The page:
Mindful self-compassion talk seems to be everywhere these days, peddled as a potent antidote to the critical inner voice many of us live with. The idea is that if we learn how to be more mindful of our internal experience, and make the effort to replace hypercritical mental chatter with a more kind and understanding tone, then we can transform our default reactions to life’s struggles into a more self-compassionate pattern.
Two leaders in the field of mindful self compassion research and education are Kristen Neff, PhD and Christopher Germer, PhD, who together run the Center for Mindful Self Compassion in San Diego, California. Their research has shown the 3 basic steps that lead to improved self-compassion: Mindfulness, Common Humanity, and Loving-Kindness.
1. Mindfulness is achieved by simply becoming aware of our suffering - perhaps naming it.
2. Common Humanity is identified by simply noting how other people may suffer similarly.
3. And finally Loving-Kindness is achieved by extending the sort of loving and kind words toward our suffering we might give to someone else who suffers.
"And I offer myself loving-kindness."
My own life provides some vivid object-lessons for folks, so here's how self-compassion could apply in a real world example. Recently, I experienced a public embarrassment when I dropped a ball on a team project, and the realization I failed at my assigned task prompted a flood of shame. Immediately, my brain started trolling me with unhelpful thoughts about my incompetence, how everyone who witnessed my mistake must absolutely despise me for it, and how surely they would whisper together in agreement never to invite me into a group project again. This line of thinking triggered stress hormones to flow into my body, causing my heart to race, my face to burn red with shame, and my body to generally prepare itself to react like a cornered animal.
In this situation, self compassion might have sounded like: "I am feeling ashamed right now. Most of these witnesses have made a similar inconsequential mistake, and I am not alone. It’s okay to be human, and my body could use a gentle walking break and warm sunshine for kind relief from the stress hormones." I wish I could say I offered myself self-compassion this way after my simple mistake, but instead I sent out a flurry of "damage control" emails which actually drew attention to such a minor mistake that nobody would have noticed otherwise! Indeed, it turned out this assigned task I missed was absolutely inconsequential to the project. I did eventually recover a sense of calm a short time later, but I wish I had engaged in some mindful self-compassion sooner, as I surely would have recognized my actions were an over reaction fueled by unhelpful and untrue thoughts!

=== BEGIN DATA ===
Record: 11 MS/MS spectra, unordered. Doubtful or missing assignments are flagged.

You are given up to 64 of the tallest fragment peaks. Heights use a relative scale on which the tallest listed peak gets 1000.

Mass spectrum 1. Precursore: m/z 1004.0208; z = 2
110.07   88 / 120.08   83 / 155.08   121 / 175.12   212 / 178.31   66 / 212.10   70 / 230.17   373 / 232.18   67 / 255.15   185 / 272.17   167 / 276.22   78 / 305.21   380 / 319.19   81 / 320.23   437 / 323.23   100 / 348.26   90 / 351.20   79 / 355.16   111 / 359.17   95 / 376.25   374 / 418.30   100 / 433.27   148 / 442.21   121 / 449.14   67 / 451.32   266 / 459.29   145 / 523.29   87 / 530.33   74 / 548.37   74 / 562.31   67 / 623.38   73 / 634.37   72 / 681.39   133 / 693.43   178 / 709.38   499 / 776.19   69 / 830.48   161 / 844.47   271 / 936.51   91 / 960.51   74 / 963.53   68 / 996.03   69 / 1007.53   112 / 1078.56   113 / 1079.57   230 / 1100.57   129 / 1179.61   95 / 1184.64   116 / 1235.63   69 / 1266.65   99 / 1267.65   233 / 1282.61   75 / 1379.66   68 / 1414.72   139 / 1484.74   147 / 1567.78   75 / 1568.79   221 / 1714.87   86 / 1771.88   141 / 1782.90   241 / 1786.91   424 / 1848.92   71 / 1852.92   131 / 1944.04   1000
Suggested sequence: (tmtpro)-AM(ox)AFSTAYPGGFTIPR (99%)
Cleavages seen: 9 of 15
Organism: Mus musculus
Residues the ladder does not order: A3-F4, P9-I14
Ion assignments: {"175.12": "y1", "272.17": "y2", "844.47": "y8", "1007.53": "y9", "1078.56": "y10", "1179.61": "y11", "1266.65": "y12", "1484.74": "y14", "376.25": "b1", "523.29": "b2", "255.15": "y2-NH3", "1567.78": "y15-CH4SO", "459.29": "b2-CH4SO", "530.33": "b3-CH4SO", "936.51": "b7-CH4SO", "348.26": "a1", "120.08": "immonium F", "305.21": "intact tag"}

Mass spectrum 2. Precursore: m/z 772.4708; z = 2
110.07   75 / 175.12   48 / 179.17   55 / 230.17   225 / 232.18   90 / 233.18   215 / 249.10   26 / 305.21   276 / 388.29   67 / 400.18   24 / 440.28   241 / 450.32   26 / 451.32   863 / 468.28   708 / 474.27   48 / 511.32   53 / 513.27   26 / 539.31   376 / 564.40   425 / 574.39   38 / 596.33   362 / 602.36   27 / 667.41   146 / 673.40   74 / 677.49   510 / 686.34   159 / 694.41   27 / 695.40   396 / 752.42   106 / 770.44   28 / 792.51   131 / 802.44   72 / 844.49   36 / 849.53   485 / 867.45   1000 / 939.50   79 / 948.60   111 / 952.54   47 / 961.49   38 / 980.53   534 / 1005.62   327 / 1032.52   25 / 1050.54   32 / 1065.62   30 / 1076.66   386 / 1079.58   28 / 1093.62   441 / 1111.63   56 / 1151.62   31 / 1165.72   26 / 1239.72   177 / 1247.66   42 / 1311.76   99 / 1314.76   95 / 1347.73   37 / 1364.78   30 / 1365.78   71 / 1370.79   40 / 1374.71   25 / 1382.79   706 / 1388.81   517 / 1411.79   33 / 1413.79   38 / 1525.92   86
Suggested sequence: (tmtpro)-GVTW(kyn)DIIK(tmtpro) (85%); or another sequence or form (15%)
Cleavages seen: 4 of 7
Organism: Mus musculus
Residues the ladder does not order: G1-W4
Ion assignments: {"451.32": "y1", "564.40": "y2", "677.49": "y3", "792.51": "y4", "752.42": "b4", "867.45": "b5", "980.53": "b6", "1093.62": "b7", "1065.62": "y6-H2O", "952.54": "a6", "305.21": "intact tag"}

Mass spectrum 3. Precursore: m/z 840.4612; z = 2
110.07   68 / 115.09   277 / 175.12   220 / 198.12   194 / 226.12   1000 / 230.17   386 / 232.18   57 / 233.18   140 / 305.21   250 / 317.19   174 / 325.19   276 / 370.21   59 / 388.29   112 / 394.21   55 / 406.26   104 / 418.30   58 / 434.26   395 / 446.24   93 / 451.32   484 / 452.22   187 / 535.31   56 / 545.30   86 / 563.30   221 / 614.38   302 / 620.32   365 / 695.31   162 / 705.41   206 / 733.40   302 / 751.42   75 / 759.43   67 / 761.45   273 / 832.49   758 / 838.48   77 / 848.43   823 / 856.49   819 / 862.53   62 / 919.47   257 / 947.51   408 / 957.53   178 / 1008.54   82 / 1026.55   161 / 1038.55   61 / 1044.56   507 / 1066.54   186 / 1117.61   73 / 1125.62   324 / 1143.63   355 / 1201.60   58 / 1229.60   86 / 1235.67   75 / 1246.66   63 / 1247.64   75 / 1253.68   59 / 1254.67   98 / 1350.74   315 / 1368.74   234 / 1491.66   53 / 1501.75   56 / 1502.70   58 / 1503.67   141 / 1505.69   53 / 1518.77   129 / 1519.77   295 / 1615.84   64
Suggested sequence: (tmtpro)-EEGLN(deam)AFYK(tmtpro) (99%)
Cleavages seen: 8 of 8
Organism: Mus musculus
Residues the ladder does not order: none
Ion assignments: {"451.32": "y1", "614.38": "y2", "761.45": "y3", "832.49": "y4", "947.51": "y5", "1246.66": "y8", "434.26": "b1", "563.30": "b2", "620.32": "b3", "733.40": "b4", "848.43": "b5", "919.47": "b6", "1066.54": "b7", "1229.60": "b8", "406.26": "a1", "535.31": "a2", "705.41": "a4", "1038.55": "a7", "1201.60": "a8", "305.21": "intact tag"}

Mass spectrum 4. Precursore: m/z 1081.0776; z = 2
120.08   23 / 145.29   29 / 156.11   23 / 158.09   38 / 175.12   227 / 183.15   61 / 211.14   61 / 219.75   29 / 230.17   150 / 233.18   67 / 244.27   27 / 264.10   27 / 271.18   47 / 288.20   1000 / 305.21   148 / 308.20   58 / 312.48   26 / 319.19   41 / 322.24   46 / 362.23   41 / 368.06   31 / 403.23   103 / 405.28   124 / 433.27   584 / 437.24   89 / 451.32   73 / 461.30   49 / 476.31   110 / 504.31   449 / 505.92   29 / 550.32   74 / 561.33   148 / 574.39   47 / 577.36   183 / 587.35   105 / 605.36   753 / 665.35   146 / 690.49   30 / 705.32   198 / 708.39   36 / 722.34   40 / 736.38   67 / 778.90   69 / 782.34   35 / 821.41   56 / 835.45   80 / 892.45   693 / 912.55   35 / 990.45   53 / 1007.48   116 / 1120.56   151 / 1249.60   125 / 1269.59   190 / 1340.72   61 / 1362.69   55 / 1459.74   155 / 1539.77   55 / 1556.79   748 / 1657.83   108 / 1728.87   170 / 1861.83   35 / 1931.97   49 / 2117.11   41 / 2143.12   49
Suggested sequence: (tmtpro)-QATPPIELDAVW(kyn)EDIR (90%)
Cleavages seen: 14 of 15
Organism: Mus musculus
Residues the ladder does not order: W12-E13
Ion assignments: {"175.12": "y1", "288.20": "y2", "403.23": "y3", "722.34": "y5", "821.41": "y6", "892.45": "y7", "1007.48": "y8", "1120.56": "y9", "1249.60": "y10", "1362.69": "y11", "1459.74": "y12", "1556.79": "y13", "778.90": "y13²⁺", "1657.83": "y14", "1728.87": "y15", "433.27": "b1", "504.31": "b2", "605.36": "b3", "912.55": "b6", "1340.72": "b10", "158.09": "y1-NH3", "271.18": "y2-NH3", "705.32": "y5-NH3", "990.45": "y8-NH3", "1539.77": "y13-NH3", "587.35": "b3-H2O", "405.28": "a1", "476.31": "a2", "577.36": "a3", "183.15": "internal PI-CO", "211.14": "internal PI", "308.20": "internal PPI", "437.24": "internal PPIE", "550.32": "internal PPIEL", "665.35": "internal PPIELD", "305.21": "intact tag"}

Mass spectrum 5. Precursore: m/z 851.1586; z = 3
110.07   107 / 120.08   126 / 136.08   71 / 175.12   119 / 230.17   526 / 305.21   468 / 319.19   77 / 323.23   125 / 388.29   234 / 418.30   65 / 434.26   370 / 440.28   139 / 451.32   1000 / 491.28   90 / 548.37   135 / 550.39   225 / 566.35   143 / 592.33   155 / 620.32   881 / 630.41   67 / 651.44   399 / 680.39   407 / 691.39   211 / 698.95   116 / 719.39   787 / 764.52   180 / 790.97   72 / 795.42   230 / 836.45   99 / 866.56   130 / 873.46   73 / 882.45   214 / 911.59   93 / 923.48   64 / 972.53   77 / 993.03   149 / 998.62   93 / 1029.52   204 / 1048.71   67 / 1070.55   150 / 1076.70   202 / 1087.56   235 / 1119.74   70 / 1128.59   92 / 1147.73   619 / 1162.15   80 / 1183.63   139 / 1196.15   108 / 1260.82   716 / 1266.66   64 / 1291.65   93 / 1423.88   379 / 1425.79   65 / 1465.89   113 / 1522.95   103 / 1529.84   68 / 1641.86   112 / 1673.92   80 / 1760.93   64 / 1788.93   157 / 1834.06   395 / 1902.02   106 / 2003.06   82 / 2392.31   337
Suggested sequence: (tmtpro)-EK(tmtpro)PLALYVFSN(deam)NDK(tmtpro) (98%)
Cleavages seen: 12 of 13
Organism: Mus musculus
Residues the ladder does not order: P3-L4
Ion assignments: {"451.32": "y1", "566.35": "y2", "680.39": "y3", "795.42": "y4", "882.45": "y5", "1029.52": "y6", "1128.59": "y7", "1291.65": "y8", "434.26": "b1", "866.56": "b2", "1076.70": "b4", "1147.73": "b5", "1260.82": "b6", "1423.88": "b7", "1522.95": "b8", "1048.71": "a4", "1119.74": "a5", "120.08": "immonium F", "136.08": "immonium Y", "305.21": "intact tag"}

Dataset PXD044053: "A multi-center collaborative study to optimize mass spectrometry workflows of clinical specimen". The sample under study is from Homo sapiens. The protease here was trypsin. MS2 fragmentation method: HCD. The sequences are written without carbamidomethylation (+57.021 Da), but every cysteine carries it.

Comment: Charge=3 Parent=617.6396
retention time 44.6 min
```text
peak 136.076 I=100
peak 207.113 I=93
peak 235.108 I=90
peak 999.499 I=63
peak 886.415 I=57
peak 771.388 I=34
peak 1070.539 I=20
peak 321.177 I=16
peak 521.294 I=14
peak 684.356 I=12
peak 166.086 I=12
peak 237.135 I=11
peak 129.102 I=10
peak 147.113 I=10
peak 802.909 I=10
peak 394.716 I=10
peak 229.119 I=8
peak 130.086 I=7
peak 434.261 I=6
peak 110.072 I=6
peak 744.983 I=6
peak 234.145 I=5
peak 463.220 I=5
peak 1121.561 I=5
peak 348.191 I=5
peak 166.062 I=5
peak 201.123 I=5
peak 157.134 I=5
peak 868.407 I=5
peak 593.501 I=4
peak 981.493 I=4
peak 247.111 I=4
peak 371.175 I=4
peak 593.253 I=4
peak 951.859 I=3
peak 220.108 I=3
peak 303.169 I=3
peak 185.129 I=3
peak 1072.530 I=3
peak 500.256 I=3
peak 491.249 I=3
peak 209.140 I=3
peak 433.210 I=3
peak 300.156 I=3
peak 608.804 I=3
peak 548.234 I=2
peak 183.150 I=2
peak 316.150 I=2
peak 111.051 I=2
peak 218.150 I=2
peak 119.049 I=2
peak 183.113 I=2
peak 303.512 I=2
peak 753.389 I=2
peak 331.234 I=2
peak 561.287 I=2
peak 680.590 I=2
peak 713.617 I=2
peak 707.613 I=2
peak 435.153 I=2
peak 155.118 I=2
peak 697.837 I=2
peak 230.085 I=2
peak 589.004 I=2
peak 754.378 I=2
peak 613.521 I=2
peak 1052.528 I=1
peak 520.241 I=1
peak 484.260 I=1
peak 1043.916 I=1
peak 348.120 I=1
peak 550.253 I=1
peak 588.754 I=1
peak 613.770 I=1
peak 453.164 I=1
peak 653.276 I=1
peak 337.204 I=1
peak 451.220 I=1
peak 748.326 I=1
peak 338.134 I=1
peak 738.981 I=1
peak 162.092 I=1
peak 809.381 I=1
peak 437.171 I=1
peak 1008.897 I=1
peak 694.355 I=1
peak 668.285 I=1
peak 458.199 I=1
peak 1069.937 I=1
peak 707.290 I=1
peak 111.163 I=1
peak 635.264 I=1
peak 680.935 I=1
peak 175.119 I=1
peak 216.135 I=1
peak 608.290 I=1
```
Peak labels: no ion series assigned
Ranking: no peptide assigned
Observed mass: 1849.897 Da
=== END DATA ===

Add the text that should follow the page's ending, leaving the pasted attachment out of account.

The truth is, we all have the power to foster a faster and more reliable self-compassion response by simply practicing mindful self-compassion consistently. To that end, I'm going to add a brief guided self-compassion meditation to my YouTube channel soon. Stay tuned for another blog post when I get posted. If you wish to learn more about mindful self-compassion, I highly recommend reading "The Mindful Path to Self-Compassion: Freeing Yourself from Destructive Thoughts and Emotions" by Christopher Germer, PhD.
A few days later, another stress hormone storm erupted in my body when someone sent me a terse email, mistakenly accusing me of doing something that I hadn’t done, and calling me names. But this time, with some mindful self-compassion recently practiced, I was ready to meet the challenge of hypercritical internal dialogue, and I compassionately discharged those big waves of cortisol lava coursing through my body by practicing mindful self-compassion. “These names hurt. I am not alone in my hurting right now. I am worthy of humane treatment and a cup of hot tea will help my body feel cared for right now.” After that, I realized they were simply mistaken and having their own unhelpful reaction to stress, and I replied to the person with heaps of mindful and humane care that is much more aligned with who I desire to consistently be.
This mindfulness stuff really works, and with consistent effort, you have the power to re-wire your brain to be more self-compassionate! I wish you great success in making your brain a more kind and compassionate place to live!